Delighted to be the latest stop on the Blog Tour for FATE BY DESIGN by M J WALSH. My thanks to the team at Bookollective for putting the tour together and letting me be part of it all!
And today I’m happy to share a little interview with the author as well as an exercpt!! I really am spoiling you today!!! Enjoy!!!
ABOUT THE BOOK
A mining town in Britain in 1951. Cassie’s husband Eddie disappears, leaving her to raise their young son. Despite no contact, maintenance payments are made. Cassie returns to work, supported by friends, and tries to build a new life. She is introduced to books and embarks on a journey of self-development and political activism. Trust is a barrier to new relationships – will that ever be resolved? While post war optimism continues, pit closures herald the town’s demise, leaving her decisions to make. The 1960s bring social change and unresolved issues reach a climax with dramatic revelations, concerning identity and fate.
PUBLISHED BY GROSVENOR HOUSE PUBLISHING
INTERVIEW WITH M.J WALSH….
First off, who is your perfect reader?
Some one who likes a story where the personal, social and political worlds run in parallel.
What books are on your bedside table? None presently
When you wrote Fate by Design, did you have a writing routine? Yes – I worked for 4-5 hours, starting off reviewing and improving what I had written the previous day then writing new material for 3-4 hours.
Where do you write best? In my home in a quiet room.
Where did your inspiration for Fate by Design come from?
From reading an article then a book on child migration which shocked me.
What are your hopes for reader’s to take away from reading Fate by Design?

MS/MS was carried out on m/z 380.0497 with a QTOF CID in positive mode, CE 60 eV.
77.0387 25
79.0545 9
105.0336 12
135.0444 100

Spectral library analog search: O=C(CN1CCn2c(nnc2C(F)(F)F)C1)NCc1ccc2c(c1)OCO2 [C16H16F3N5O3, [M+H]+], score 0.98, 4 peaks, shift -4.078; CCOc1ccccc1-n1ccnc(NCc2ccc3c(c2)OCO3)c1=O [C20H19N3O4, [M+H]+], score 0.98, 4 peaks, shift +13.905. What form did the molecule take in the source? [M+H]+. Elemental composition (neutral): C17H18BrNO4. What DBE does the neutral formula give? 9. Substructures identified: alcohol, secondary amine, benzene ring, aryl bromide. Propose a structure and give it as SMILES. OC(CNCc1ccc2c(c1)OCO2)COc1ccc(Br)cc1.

Enjoyment and an appreciation of how generous and indeed noble can be some people who experience terrible adversity in their lives.
What are you working on next? Short stories around the theme of exile
The end of section 2 Chapter VIII ….
As Jim got up from his chair to leave, he turned to her and said, “A while back, I was thinking that I’d like to do that journey – to retrace his footsteps – travelling from this town to his journey’s end on a hillside near Jarama. It would be a sort of homage to my son’s life. But no, I am too old to do anything like that now. Although somehow it feels like it should be done – for Laurie.”
“I will do it someday. I promise,” Cassie responded without hesitation. Jim looked at her and took her hand. “You know, I believe you will,” he said as he walked in slow and unconfident steps, down the garden path leading to the gate onto the footpath. The light was beginning to fade with the outline of the Leidan hills now barely visible. She stood on the doorstep watching an old man, with his dog in tow, struggle home in the drizzling rain with the aid of a walking stick. Taking a slow, deep breath of the air scented with pine, she closed the front door. That was the last time that Cassie saw Jim Reilly.